mas cerveza, por favor mirrors, manifestos, etc.
I guess it's also predictable that... (4.60 / 5) (#49)
by SIGFPE on Thu Feb 21, 2002 at 08:52:48 PM EST

...the US government did nothing as American money flowed into Northern Ireland via NORAID to fund blowing up innocent people in Britain.
SIGFPE
[ Parent ]
re: We're predictable (4.50 / 6) (#53)
by sal5ero on Thu Feb 21, 2002 at 11:01:59 PM EST

If a guy is standing there holding a gun to my head *and I know for a fact he is going to pull the trigger*, and he's telling me to hand over a person that isn't my son or wife or the like, I am a MORON if I don't do it - cuz they're just gonna cap my ass and then go get them anyways. US == predictable, Taliban == FUCKING MORONS

According to your selfish moral code, maybe. But not everyone values life above _everything_ else. The guy who doesn't hand over his son or wife obviously values loyalty over their own life. Not everyone values their own life above everything else. And that's before even considering the possibility that an ethical code may be based on the idea that such disloyalty may be punished eventually by denial of access to paradise, or the possibility that not handing over the son or wife at least gives them some sort of chance to escape the guy with a gun. You can judge someone's choices, but until you know that your viewpoint is definitively the only correct one, only using their own beliefs and moral code as the standard to judge by.



[ Parent ]
Maybe true (4.00 / 4) (#79)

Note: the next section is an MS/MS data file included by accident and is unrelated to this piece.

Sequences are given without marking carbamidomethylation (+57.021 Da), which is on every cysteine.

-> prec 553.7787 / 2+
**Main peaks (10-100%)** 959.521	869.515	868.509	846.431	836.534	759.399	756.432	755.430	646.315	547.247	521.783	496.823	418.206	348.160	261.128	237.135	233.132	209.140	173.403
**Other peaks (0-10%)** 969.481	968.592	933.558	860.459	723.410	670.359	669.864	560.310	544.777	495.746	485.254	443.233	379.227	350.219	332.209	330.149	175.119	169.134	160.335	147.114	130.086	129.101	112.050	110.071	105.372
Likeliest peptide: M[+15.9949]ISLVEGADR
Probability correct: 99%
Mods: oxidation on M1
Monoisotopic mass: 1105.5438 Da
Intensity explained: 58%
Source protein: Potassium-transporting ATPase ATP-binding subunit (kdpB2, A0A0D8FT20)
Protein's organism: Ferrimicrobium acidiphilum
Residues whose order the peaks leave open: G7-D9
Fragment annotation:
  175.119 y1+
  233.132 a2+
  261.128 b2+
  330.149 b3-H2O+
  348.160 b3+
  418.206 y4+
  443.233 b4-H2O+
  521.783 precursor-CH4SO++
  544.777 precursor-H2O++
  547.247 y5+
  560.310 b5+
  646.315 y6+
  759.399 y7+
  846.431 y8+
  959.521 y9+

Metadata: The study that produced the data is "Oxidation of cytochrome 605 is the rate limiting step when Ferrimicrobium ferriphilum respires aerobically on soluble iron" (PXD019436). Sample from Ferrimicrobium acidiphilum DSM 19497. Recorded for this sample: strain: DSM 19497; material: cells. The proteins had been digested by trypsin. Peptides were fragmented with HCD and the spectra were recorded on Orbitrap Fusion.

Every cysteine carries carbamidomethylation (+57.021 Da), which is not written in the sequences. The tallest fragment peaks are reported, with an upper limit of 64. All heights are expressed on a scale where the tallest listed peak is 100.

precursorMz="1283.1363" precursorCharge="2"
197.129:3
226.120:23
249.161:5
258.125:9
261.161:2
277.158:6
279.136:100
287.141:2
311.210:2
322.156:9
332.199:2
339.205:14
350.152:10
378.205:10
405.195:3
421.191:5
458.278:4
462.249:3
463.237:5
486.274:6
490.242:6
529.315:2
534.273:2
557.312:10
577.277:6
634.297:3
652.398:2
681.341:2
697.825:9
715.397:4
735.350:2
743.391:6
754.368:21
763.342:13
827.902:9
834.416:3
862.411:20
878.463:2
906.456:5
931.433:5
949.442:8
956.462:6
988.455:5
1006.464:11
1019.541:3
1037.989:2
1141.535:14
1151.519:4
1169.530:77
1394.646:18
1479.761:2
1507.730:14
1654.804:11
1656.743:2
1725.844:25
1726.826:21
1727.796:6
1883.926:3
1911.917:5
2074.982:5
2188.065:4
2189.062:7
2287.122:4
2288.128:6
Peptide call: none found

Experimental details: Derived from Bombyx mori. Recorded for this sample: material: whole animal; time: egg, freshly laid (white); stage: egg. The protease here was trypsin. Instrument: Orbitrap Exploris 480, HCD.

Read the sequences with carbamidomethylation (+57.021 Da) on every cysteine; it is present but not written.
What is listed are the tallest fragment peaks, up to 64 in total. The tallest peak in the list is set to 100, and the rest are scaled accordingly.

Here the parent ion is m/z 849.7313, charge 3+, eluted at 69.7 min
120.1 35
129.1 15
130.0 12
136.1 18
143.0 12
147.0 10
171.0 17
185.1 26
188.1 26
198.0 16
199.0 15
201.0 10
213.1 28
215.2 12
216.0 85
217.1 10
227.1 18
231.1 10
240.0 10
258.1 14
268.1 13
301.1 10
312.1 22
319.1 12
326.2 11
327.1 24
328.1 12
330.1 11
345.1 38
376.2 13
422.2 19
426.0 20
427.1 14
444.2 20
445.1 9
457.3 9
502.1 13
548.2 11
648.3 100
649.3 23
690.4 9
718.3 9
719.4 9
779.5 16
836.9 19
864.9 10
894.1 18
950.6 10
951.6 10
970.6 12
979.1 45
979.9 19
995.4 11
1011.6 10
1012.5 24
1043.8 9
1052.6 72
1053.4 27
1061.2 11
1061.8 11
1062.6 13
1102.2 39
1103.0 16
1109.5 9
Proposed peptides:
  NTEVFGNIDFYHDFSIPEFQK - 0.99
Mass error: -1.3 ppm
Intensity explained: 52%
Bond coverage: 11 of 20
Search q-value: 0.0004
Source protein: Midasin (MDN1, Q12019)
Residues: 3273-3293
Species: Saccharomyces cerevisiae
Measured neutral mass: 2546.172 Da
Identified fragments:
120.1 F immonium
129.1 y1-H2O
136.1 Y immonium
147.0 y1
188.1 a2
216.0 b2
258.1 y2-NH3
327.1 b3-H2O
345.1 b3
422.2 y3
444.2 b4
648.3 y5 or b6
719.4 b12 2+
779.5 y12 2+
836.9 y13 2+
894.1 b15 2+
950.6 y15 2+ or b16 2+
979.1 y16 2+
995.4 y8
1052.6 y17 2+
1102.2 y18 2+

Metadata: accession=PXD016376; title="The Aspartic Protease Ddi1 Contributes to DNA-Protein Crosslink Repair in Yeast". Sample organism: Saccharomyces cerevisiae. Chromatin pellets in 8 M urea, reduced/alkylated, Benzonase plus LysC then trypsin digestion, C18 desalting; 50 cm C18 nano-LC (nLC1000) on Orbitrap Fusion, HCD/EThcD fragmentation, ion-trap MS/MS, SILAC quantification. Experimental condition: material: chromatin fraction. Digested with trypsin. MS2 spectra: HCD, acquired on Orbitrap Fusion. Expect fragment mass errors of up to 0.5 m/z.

by Khedak on Fri Feb 22, 2002 at 12:48:51 PM EST

That may be true consider this: If it was so painfully obvious what the US would do after such an attack, is it really more likely that those responsible were (A) morons, or (B) counting on our response? Consider who is suffering for the attacks: The Taliban, sure, but also afghan civilians. The results? Widespread anger towards the US from Islamic nations. Even Saudi Arabia has expressed concerns.

I sincerely doubt that the terrorists expected us to fold and withdraw from the Middle East. They expected us to attack, to draw attention to ourselves as the big, arrogant western nation who bombs civilians and thinks itself justified (after all, they "supported" the Taliban).

Who knew, we acted exactly as Osama bin Laden hoped we would.

And to top it all off, we started this war because the Taliban wouldn't hand over Bin Laden unconditionally. Now, the Taliban is detroyed, thousands of Afghan civilians lie dead and starving in the aftermath, and the man we said we were after has still not been caught. And we're still bombing the country, a country that before the first shots were fired in October was said to be "target-poor."

You're right, we are predictable as a nation. I think if you asked one of the (now dead) perpretrators of the attacks if they would be satisfied with the result, they would say yes. They set out to start a Holy War, to push the conflict to a level where it could not be ignored, where muslims would have to pick sides and where the jihad would have to come to its final resolution. Why aren't they concerned with their suffering countrymen? Probably for the same reason that we don't feel concerned about them. They blame us for their suffering; we blame them. But they don't have to suffer in it.

Doesn't that make much more sense than your "fucking morons" theory?

[ Parent ]
I've thought about that, too (4.00 / 1) (#100)
by epepke on Mon Feb 25, 2002 at 10:04:03 AM EST